The Great Debate UK
from UK News:
Amid widespread speculation over whether delegates attending the United Nations Climate Conference in Copenhagen will reach a deal on emission targets, some environmentalists have suggested that climate change must be tackled at a local level.
The Department for Environment, Food and Rural Affairs, suggests a series of tips on its website titled "Twelve Days of Copenhagen" to mark each day of the Dec. 7 to 18 summit.
Defra's suggestions include conserving water, driving less, turning lights off, turning heating down, eating seasonal food and keeping reusable shopping bags on hand.
Defra released a new video to Reuters ahead of the summit of chief scientific advisor Bob Watson stating the importance of reaching a deal in Copenhagen. Watch it below.
- John Reid MP, formerly UK Home Secretary and Secretary of State for Defence, is the Chairman of the Institute for Security and Resilience Studies at University College, London. The opinions expressed are his own. -
Barack Obama’s announcement that there will be no all-encompassing protocol agreed at Copenhagen underlines that climate change is perhaps the most complex issue facing the world today. In part, this is because it involves long-term thinking and modeling which our existing political, financial and economic institutions and governance frameworks are ill-designed and configured to grapple with and resolve.
from Environment Forum:
A report by a group of leading scientists that global warming is accelerating and that world sea levels could rise at worst by 2 metres by 2100* is grim reading.
But sceptics are using a flood of leaked e-mails from a British University -- dubbed "Climategate" -- to question the findings.
Ahead of a U.N. summit in Copenhagen next month, scepticism is growing that an agreement will be reached on a global climate treaty to replace the Kyoto Protocol, due to expire in 2012.
The protocol set targets aimed at reducing greenhouse gas emissions, which are believed to be responsible for the gradual rise in the Earth’s average temperature. Many scientists say that reducing carbon dioxide emissions is key to preventing climate change.
Scientists argue that rich nations must make drastic cuts in greenhouse gas emissions to prevent dangerous climate change. The way energy is used, priced and created would have to change in order to institute these cuts.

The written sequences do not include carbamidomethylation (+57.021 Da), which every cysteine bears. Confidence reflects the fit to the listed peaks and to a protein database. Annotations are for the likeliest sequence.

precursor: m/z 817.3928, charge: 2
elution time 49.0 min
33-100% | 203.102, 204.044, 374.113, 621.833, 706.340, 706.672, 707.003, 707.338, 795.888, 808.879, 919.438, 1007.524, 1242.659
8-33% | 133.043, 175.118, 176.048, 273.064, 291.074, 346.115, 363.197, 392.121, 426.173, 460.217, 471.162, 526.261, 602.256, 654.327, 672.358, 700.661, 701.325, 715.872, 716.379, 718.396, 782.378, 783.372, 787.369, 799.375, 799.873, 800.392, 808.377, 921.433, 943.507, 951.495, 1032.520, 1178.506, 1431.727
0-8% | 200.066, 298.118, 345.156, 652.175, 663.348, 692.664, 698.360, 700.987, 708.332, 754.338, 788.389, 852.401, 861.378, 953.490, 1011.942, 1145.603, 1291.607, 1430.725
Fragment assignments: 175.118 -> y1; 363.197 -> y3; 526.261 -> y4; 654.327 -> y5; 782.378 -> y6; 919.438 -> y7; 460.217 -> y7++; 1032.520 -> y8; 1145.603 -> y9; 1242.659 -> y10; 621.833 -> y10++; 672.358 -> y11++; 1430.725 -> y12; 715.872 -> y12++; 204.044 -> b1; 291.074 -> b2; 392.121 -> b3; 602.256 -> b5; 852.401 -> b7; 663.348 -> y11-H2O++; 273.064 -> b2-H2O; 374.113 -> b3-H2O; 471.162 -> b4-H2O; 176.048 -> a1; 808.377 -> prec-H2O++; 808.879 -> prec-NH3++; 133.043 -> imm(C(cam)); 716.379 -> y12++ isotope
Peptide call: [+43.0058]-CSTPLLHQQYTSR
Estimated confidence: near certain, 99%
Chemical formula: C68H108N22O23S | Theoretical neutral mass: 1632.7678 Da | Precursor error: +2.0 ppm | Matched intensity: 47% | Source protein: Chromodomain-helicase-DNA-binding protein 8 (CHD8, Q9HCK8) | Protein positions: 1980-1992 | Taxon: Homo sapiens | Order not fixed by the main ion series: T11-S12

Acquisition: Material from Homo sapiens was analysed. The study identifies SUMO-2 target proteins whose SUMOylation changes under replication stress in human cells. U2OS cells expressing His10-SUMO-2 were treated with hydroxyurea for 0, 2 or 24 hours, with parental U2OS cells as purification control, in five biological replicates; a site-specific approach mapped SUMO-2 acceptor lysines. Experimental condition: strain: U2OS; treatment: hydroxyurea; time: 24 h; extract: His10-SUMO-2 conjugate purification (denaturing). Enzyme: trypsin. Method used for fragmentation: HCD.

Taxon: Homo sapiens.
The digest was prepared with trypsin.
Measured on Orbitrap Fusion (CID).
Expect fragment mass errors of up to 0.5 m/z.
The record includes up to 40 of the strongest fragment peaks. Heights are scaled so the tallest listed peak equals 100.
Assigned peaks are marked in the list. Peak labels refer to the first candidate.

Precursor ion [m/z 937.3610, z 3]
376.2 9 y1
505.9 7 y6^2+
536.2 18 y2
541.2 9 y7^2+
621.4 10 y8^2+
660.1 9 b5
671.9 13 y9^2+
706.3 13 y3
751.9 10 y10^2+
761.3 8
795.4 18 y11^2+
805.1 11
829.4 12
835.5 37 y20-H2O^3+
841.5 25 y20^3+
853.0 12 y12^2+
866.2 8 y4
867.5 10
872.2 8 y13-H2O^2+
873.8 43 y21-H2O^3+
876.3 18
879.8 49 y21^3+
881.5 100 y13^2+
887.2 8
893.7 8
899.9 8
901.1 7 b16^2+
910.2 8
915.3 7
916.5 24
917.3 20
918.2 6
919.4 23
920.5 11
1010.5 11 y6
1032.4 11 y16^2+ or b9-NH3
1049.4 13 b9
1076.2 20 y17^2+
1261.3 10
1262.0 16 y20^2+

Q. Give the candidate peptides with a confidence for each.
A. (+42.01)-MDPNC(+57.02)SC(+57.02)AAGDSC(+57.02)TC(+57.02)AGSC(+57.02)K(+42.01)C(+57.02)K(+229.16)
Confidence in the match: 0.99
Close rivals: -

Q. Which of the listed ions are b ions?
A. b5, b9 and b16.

Ahead of elections in Britain, which must be held before June 2010, Dave Timms of Friends of the Earth shared his thoughts with Reuters on what the group thinks the next government needs to do in order to build a low-carbon economy.
The European Union has been at the forefront in pressing for binding, internationally monitored reductions in greenhouse gas emissions, and funding from industrialised countries to help developing nations switch to clean energy.
– Roger Martin is a former diplomat and leading environmentalist. He is now Chairman of the Optimum Population Trust. Any views expressed are his own -
I’ve been an environmental campaigner for 20 years, and can confidently summarise all our problems as ‘too many people consuming too much stuff.’ But in all those worthy meetings about all those worthy green projects, I’ve noticed that everyone talks about the stuff, like consuming less energy rather than providing more; and no-one talks about the people, the number of consumers.
- Hannah Chalmers is a postgraduate researcher at the Centre for Environmental Strategy at the University of Surrey. All views expressed are her own -
This week the International Energy Agency launched a series of detailed technology roadmaps covering 19 technologies that are expected to be important in mitigating the risk of dangerous of climate change. One of these was for carbon capture and storage (CCS).
Climate change was initially billed in a leading role at the G20 meeting in Pittsburgh. Now it looks set to make the briefest of cameo appearances.
Nonetheless, the gathering offers a crucial chance to recast the talks. The United Nations carbon process is in deep trouble and desperately needs help from the top. If the G20 heads of government want to avoid embarrassment at the Copenhagen Summit, they need to start to steer the talks in a new direction.
- Bjorn Lomborg is adjunct professor at the Copenhagen Business School. He is the organizer of the Copenhagen Consensus Center, which brings together some of the world’s top economists, including 5 Nobel laureates, to set priorities for the world. The opinions expressed are his own. -
In this blog, I would like to share with you some of the best – and worst – ways to fix climate change. This is important because the Earth is warming up, increasing concentrations of carbon dioxide are contributing to this warming, and humankind is dumping ever-increasing amounts of CO2 into the atmosphere.